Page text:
Tuck your toes under, and slowly pull your hips back to hover over your heels, while continuing to press down and back into the floor with your forearms. Your arms will straighten (without moving them), as you sit into a child’s pose, feeling like your dragging your elbows back toward your knees.
Then, slowly pull yourself forward, lifting hips, moving through all fours, and pushing your shoulders forward of your elbows. Repeat rocking back and forth 10 to 30 reps.
Come into a kneeling lunge with right foot forward. The left leg stays back with left knee on mat, toes untucked, and torso over the right quad. Arms are straight by sides, hands under shoulders and either be on the floor (propped up on finger tips) or you can bring them onto two blocks or books. Flex right toes up to the sky, digging heel into the mat, actively pulling back in space (your right foot won’t really move backward) as you sit your hips back over left heel and straighten front leg. You should feel your right hamstring contracting as you lengthen it. Come back to the starting position bringing your right foot down and lunging forward to feel stretch across the quad and hip of your left leg. Repeat 10 to 30 times on each side.
This floss allows the pelvis to come back into neutral position and stack the spine with more space between each vertebra, which relieves the low back and supports an erect posture, potentially overtime this move may also release neck pain.
Start lying on your back with legs bent and feet flat on the floor. Cross your right ankle over your left thigh, just above the knee (foot flexed). Press left knee into right ankle for resistance, then drop both legs over to the right side and slowly pull them back to center. Repeat 10–30 times and then switch to the other side.
This move is beneficial for TMJ as the fascial tissue of the jaw and quad live on the same meridian—the stomach meridian in TCM—with the quad having the densest amount of fascia along this particular chain. As the fascia from the quad releases, it will allow the jaw to release as well.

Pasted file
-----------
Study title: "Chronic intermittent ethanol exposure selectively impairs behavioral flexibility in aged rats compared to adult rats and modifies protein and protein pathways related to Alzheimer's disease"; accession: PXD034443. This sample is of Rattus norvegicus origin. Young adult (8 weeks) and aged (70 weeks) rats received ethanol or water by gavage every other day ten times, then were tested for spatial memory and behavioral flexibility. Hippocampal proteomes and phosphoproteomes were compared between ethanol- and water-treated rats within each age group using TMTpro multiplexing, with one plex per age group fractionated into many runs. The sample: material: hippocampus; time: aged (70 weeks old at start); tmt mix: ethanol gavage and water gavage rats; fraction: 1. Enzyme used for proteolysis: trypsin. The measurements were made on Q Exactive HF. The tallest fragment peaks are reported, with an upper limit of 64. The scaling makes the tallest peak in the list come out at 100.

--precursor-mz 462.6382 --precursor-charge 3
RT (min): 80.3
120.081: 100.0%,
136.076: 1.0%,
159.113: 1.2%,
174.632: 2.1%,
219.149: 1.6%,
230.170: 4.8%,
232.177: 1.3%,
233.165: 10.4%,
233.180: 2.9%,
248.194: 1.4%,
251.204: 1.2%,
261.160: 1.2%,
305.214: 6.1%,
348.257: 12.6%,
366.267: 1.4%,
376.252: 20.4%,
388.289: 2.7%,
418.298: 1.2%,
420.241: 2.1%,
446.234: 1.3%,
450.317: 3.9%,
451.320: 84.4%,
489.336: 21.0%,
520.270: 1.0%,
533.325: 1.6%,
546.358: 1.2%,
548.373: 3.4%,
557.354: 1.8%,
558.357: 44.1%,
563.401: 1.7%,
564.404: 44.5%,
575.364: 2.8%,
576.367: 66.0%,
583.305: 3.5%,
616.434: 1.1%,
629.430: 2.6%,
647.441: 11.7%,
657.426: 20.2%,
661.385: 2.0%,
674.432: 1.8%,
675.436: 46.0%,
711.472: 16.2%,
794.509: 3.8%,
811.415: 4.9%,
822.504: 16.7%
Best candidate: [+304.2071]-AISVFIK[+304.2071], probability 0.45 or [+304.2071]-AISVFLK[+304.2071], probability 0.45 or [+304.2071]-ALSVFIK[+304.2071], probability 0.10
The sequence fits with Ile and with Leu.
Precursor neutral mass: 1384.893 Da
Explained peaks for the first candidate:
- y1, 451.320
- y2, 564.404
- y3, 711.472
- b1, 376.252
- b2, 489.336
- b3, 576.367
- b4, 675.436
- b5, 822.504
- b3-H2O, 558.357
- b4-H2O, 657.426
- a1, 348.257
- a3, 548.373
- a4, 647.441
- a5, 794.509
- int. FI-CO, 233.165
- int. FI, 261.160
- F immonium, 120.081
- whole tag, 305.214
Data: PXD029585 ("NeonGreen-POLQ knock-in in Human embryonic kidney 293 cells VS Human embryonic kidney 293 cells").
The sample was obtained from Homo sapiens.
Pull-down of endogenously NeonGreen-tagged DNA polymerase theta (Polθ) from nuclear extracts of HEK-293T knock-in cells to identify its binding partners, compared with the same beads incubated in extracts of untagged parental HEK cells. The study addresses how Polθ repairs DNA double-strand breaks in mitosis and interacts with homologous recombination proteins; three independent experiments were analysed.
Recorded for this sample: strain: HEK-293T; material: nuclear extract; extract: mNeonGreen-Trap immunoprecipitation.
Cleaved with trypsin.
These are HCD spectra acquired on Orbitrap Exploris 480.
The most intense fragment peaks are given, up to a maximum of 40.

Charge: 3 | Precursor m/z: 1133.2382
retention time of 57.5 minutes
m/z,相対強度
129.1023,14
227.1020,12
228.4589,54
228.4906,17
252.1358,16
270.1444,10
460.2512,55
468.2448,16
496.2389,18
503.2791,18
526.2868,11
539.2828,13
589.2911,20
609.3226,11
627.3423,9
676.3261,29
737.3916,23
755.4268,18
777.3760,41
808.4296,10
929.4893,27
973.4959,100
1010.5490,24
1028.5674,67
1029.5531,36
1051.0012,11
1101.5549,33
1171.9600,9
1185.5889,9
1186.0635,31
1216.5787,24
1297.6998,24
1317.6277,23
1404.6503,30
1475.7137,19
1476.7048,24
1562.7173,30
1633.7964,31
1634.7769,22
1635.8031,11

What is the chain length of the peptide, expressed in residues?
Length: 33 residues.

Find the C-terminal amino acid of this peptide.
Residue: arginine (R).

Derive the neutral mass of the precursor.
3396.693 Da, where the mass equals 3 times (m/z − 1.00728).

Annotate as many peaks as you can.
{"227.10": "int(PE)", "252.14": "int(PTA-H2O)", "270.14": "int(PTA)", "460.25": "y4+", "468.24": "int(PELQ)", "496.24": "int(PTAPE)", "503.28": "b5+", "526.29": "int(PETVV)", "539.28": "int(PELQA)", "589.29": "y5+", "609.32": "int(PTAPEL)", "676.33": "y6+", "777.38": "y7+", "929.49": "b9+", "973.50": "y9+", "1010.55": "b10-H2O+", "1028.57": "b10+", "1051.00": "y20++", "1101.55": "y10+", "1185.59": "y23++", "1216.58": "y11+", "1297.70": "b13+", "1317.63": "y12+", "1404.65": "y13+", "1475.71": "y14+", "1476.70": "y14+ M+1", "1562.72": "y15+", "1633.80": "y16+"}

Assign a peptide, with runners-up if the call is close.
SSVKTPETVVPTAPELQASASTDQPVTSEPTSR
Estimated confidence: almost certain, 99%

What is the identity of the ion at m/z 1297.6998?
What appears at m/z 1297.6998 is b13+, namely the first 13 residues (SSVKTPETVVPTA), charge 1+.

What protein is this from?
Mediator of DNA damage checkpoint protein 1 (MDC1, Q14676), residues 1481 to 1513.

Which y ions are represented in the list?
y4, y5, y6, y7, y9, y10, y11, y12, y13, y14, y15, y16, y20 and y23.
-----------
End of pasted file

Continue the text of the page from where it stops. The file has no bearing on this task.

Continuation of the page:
Some Flossing students have experienced improvement in their digestive and hormonal health since beginning their fascia flossing journey, which anecdotally makes sense seeing as de-stressing can have positive impacts on your gut and cortisol levels. But, of course, everyone will experience their own personal benefits. As a practitioner who feels more open and spacious in their body, Fascia Flossing impacts the health of the nervous system, relieving daily stress and eventually helping to resolve past traumas.
More about the author Bonnie Crotzer:
With an extensive and professional background in bodywork, movement and biomechanical flexibility and strength, Bonnie developed her method and platform The Floss to educate people on an often overlooked aspect of health – our fascia network.
Bonnie’s Fascia Flossing classes and private sessions re-sculpt the bod’s foundational structure through a personalized combination of physical manipulation, guided resistance movement and engaged muscle elongation techniques.